Take a culinary tour of Montreal’s Chinatown

A walk along the pedestrian zone on de la Gauchetière Street and around the corner on Boulevard Saint-Laurent lets you discover the traditions and festivals of the Chinese community while enjoying this bustling neighbourhood, with its many restaurants, bars and grocery stores where old and new stand side by side. Here are our suggestions for drinking and eating Chinese food in Montreal.

Chez Chili

1
1050, rue Clark, Montréal, QC H2Z 1K2

At the intersection of Sherbrooke and Clark Streets, Chez Chili serves cuisine from three Chinese provinces – Sichuan, Hunan and Dongbei – as well as dishes with Mongolian and Korean influences. The food is delicious and original and the service (in French) is friendly and efficient. Such generous and tasty portions are best shared as a group.

Dragon´s Beard Candy

2
52 de la Gauchetière O, Montréal, QC H2Z 1C1

Continuing along de la Gauchetière, not far from Chez Chile, you will come upon a small shop that sells a classic Chinatown treat: Dragon's Beard Candy. According to legend, the recipe for this flaky, powdery sweet was invented specially for the Emperor of China more than 2,000 years ago. In Montreal, the candies are made by hand by "Mr. Johnny" from corn syrup, rice flour jelly, icing sugar, peanuts and sesame seeds: a delicacy to savour as it melts in your mouth.

Restaurant Orange Rouge

3
106, rue de la Gauchetière O, Montréal, QC H2Z 1C3

The modern, mixed Asian concept of this informal brasserie sets Orange Rouge apart from traditional Chinese restaurants in the area. This place, which is frequented by an eclectic clientele, has elegant, minimalist decor with square tables and black lacquered wood; the atmosphere is dark, subdued and informal. The menu presents dishes that are also offered elsewhere, but here they are reworked with care and include original touches. Chef Minh Phat Tu sought inspiration directly in China for fresh culinary discoveries. On the dinner menu, generous portions offer an opportunity to share a pork shank or whole roast duck with friends.

Bar Le Mal Nécessaire

4
1106, boul Saint-Laurent, Montréal, QC H2Z 1J5

Located on Saint-Laurent Boulevard, down a staircase lit by a neon green pineapple, Le Mal Nécessaire is an exotic tiki-inspired cocktail bar. Those who wish to accompany their drinks with a light meal of Chinese food can order dumplings from the restaurant upstairs, Fung Shing. A quick glance at the menu of Le Mal Nécessaire reveals multiple influences: Spain, Portugal, Mexico, the Caribbean, China... The rather sparse decor consists of two main elements: a countertop bar at left, flanked by high stools, and on the right, three circular, straight-backed wooden benches, similar to those seen in Mexico.

Luwan Bar

5
1050 rue Clark, Montréal, QC H2Z 1K3

Luwan is becoming the new headquarters for Montreal night owls who enjoy dancing to DJ sets of the best hip-hop and RnB. Retro decor (comfortable seating, hardwood floors and exotic wallpaper) lends a special character to this festive cocktail bar, whose owner, Raphael Kerwin, is also the manager of the Blue Dog Motel on the Main. A DJ theme night, "Big Fridays in Little China," is held every Friday.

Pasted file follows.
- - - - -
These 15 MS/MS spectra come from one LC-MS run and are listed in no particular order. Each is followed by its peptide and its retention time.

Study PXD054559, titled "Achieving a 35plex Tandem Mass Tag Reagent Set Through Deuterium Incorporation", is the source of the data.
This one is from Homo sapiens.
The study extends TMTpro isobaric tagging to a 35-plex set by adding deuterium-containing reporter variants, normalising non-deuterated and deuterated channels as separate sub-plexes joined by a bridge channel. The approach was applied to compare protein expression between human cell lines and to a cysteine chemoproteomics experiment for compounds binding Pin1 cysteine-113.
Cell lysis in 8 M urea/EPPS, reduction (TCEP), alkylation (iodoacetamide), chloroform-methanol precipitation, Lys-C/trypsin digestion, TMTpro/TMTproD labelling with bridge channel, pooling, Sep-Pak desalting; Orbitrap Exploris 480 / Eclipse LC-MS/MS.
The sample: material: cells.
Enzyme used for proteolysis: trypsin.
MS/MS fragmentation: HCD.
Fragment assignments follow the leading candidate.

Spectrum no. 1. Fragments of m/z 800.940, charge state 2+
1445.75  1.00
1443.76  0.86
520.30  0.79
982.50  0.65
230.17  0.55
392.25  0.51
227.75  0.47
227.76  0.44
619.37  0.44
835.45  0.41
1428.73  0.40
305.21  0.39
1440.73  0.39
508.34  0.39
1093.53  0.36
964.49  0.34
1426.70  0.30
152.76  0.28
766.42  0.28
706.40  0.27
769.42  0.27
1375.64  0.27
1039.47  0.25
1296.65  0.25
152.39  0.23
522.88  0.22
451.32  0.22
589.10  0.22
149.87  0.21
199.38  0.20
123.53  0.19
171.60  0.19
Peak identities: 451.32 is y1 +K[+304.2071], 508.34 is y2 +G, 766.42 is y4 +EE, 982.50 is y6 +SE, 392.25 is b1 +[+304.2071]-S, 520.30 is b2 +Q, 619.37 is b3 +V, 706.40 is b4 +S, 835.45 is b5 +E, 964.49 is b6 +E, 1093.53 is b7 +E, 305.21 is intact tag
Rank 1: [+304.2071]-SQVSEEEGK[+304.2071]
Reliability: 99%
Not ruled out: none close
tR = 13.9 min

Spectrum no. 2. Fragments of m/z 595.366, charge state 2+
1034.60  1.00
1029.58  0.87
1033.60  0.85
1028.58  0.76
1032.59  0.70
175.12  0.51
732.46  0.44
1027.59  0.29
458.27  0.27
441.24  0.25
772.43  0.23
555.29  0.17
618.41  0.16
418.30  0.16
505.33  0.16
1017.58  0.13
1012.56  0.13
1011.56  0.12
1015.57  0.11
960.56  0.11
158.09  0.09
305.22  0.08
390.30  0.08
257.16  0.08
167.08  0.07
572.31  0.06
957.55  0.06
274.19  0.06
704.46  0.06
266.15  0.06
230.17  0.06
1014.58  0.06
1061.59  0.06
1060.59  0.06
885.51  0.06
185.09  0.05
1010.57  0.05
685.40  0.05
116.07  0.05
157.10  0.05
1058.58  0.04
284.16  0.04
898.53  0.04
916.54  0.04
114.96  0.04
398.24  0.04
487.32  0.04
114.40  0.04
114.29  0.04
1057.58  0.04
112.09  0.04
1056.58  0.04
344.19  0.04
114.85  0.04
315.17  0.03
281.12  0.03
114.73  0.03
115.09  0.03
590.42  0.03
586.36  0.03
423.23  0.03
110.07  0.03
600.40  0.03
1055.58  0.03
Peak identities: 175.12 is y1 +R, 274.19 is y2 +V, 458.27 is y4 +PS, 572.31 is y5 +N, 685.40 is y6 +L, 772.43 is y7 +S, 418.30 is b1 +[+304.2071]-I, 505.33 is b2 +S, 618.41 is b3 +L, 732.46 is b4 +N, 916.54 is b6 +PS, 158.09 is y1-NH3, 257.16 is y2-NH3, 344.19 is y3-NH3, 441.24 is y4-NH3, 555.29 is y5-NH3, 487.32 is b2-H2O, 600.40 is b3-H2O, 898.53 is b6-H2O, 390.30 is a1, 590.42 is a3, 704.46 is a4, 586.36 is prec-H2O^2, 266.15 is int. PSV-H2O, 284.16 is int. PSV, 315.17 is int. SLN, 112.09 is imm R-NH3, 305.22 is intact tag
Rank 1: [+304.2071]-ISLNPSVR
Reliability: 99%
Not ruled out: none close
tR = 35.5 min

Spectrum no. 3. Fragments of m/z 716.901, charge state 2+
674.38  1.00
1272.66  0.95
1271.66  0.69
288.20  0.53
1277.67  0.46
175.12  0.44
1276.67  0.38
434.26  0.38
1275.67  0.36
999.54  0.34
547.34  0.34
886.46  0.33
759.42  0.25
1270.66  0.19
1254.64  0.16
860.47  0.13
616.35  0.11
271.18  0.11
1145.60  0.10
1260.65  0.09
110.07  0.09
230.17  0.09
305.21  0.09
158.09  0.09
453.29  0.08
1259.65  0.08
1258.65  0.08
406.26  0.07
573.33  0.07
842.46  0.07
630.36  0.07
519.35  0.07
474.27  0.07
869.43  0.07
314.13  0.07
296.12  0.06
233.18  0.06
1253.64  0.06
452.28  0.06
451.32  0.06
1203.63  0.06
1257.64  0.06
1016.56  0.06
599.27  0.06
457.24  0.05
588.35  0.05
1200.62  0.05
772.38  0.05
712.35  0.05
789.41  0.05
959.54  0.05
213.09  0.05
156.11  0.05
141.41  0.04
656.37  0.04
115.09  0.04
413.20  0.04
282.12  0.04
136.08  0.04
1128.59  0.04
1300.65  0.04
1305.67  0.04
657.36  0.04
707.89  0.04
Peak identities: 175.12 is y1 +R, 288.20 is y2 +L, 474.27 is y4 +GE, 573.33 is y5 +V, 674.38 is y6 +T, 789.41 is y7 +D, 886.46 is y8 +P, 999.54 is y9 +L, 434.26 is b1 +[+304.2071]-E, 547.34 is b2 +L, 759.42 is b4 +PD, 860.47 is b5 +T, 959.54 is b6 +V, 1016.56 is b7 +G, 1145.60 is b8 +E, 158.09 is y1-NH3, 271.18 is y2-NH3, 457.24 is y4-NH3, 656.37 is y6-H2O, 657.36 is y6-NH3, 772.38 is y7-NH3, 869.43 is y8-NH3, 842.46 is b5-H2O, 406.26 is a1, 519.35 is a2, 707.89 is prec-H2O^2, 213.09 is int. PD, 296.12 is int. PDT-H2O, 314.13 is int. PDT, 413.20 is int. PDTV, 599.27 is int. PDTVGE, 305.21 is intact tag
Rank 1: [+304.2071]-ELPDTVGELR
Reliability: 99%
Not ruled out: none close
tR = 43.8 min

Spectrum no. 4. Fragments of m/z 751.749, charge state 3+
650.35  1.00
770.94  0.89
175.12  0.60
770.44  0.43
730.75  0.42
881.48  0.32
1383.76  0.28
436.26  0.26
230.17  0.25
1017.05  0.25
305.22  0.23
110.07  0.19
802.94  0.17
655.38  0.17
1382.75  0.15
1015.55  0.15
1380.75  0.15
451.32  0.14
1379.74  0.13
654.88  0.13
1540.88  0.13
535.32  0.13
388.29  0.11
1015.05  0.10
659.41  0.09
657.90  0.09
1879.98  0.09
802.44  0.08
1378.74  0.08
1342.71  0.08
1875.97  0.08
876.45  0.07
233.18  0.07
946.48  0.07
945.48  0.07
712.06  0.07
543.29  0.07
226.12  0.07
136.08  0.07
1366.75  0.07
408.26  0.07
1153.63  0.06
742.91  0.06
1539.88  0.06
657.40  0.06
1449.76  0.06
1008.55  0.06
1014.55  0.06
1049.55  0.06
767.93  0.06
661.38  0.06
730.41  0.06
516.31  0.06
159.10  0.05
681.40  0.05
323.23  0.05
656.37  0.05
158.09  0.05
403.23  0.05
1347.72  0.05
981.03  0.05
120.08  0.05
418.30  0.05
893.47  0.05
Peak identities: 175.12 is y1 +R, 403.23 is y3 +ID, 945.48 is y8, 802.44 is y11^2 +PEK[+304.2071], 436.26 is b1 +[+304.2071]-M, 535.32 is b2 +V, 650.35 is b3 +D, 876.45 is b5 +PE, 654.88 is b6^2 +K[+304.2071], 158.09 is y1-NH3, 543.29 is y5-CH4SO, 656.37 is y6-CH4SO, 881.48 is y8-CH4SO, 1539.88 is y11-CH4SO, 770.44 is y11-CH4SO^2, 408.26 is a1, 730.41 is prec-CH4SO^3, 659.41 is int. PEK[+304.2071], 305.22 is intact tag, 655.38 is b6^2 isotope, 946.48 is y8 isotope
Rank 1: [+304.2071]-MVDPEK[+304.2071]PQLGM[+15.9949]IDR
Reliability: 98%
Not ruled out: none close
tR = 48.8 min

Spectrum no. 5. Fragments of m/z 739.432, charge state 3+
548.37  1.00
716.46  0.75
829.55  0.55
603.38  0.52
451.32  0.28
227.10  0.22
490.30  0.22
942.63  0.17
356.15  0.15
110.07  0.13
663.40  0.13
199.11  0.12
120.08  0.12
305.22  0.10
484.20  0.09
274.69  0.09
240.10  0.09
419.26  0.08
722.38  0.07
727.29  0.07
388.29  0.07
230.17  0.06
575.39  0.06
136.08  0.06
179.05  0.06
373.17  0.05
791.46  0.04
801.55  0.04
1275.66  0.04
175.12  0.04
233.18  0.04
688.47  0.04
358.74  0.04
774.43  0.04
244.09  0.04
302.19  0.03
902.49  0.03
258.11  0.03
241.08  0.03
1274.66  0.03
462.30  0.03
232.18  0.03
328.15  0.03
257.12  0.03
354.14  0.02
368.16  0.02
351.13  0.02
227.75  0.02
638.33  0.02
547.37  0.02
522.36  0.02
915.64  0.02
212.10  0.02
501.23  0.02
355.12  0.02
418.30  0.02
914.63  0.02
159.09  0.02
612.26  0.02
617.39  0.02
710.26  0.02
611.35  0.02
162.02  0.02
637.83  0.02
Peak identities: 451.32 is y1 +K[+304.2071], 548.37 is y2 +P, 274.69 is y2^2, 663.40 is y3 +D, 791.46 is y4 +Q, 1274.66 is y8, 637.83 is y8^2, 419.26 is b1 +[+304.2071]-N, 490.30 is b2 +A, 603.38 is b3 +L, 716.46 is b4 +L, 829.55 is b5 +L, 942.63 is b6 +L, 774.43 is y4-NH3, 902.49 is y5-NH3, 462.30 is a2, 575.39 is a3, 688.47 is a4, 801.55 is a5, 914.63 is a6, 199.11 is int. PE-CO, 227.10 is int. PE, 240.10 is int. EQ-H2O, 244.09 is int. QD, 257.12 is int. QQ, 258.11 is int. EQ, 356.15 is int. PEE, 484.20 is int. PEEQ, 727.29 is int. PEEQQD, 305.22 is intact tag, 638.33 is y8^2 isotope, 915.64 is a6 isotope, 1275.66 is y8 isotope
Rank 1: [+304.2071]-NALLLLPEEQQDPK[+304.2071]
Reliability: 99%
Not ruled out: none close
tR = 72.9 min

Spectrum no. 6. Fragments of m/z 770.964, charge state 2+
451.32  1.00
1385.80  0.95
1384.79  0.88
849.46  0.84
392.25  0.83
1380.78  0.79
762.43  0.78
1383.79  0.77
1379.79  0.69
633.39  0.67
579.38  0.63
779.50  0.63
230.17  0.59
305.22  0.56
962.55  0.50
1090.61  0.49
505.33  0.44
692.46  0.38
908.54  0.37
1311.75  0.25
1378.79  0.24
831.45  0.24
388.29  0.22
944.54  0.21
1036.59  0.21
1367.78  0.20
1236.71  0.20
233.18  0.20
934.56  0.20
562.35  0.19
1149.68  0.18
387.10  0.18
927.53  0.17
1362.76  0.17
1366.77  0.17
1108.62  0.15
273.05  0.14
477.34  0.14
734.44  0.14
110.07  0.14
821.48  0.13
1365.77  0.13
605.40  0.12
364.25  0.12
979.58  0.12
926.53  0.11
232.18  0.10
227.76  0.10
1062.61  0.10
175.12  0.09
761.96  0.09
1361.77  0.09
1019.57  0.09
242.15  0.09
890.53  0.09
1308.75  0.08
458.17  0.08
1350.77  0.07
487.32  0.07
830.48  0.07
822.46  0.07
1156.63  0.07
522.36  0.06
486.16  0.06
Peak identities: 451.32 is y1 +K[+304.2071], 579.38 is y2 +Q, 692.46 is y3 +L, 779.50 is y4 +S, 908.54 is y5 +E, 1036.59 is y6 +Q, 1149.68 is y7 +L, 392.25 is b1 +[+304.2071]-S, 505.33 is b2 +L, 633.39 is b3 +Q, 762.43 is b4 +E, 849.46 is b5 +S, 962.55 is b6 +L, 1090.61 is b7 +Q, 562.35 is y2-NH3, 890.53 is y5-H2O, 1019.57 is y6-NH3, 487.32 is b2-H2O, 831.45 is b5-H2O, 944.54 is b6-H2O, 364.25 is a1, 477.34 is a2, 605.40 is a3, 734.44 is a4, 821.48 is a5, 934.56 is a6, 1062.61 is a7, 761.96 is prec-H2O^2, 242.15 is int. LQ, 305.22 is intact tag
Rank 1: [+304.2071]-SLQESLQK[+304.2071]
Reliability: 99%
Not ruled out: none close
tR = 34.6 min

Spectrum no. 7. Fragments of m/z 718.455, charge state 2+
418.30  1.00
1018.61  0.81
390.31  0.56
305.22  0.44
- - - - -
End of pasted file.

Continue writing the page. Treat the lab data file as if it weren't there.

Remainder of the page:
Chez Chine

6
99, av Viger O, Montréal, QC H2Z 1E9

A foray into the Holiday Inn Select Montreal leads you to "Chez Chine" restaurant. The luxurious decor of this establishment transports you to the Far East: real fish swim in two pools, and lush gardens surround a pretty pagoda in the centre of a large room which can host up to 200 people. Although it specializes in Cantonese cuisine, the restaurant offers a continental menu with a large number of North American dishes. Dim sum specialties are served daily for lunch and "Regional discoveries" menus covering Beijing, Shanghai, Hong Kong and Thailand, are available at dinner from Wednesday to Sunday.

Restaurant la Maison Kam Fung

7
1111, rue Saint-Urbain, Montréal, QC H2Z 1Y6

This restaurant is tucked away on the second floor of a Chinese shopping mall, at the end of a corridor lined with various shops. Maison Kam Fung has become a Montreal institution for Chinese dim sum (steamed dumplings, fried calamari, baby squid in garlic, pork ribs, etc.); it also serves fine Cantonese and Sichuan cuisine.

Hui Tack Wing Ginseng & Tea Inc

8
1053, boul Saint-Laurent, Montréal, QC H2Z 1J6

You can make surprising discoveries in this Asian herbalist shop. Hui Tack Wing is full of plants, leaves, dried herbs and roots, stored in bulk in apothecary jars or drawers. You will also find an impressive variety of Chinese herbal medicines, sold in many different forms, from powder concentrates to pills.

Epicerie Kien Vinh

9
1062, boul Saint-Laurent, Montréal, QC H2Z 1J5

Have you ever done your grocery shopping at a Chinese supermarket? At Kien Vinh grocery store on St. Laurent Boulevard, you’ll find a wide variety of oriental foods unavailable in conventional supermarkets. Exotic fruits are particularly abundant. There is also a selection of fresh and dried noodles, dumplings of all sorts, shrimp, balls made from squid and other seafood, many kinds of sauces (chili, soy, fish sauce, etc.), spices, vegetables and many other Asian cuisine staples.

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